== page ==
National Institute for Health and Care Excellence (NICE) is set to approve a new prophylaxis treatment for migraine. Draft guidance published today (12 March 2020) recommends fremanezumab (Ajovy) as an option for preventing migraine in adults if:
- the migraine is chronic (≥15 headache days a month for more than three months with more than eight of those having features of migraine).
- more than three preventive drug treatments have failed.
Fremanezumab treatment should be stopped if the migraine frequency does not reduce by ≥30 per cent after 12 weeks of treatment.
Clinical evidence was drawn from the double-blind randomised controlled FOCUS trial for the subgroup of people for whom two to four preventive migraine therapies failed to produce clinically meaningful improvement, were intolerable or were contraindicated or unsuitable. Between baseline and week 12, fremanezumab reduced the number of monthly migraine days more than placebo for episodic and chronic migraine. More people on fremanezumab had a reduction of ≥50 per cent in the average monthly number of migraine days compared with placebo for episodic migraine.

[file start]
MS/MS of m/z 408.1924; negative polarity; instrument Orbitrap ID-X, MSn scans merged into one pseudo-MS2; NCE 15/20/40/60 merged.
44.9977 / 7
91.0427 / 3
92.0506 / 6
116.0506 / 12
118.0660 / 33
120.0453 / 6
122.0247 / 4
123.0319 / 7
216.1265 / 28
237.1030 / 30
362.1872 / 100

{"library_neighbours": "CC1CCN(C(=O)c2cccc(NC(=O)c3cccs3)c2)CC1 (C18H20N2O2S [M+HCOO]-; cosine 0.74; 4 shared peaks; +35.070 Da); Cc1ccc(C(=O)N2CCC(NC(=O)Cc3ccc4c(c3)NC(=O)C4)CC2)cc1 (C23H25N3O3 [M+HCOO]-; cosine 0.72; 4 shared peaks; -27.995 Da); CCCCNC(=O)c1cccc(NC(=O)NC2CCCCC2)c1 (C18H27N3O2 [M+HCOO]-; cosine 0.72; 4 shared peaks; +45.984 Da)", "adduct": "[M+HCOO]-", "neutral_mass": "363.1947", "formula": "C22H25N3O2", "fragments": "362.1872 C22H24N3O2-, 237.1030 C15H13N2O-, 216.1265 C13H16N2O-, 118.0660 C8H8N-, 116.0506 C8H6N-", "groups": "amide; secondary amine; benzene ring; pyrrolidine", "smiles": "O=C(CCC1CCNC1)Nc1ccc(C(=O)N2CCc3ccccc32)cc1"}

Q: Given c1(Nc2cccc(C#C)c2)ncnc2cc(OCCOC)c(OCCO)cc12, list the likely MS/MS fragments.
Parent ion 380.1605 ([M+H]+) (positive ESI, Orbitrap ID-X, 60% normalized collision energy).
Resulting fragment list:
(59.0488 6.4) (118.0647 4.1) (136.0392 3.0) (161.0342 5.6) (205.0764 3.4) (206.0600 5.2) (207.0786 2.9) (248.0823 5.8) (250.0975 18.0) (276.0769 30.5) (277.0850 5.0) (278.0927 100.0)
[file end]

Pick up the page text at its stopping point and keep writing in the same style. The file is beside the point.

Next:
More people on fremanezumab had a reduction of ≥30 per cent in the average monthly number of migraine days compared with placebo for chronic migraine, and it also reduced the monthly number of days where acute headache medication was used for both episodic and chronic migraine.
It is unclear if fremanezumab works better than botulinum toxin type A. However, new evidence submitted by the company suggests the treatment may be beneficial in people with chronic migraine for whom botulinum toxin type A has failed.
At its list price, fremanezumab costs around £5000 per year, but a confidential commercial arrangement between the NHS and the company will make the treatment available to the NHS at a discounted price.
The draft guidance is now open to public comment. The final decision is expected to be published in April.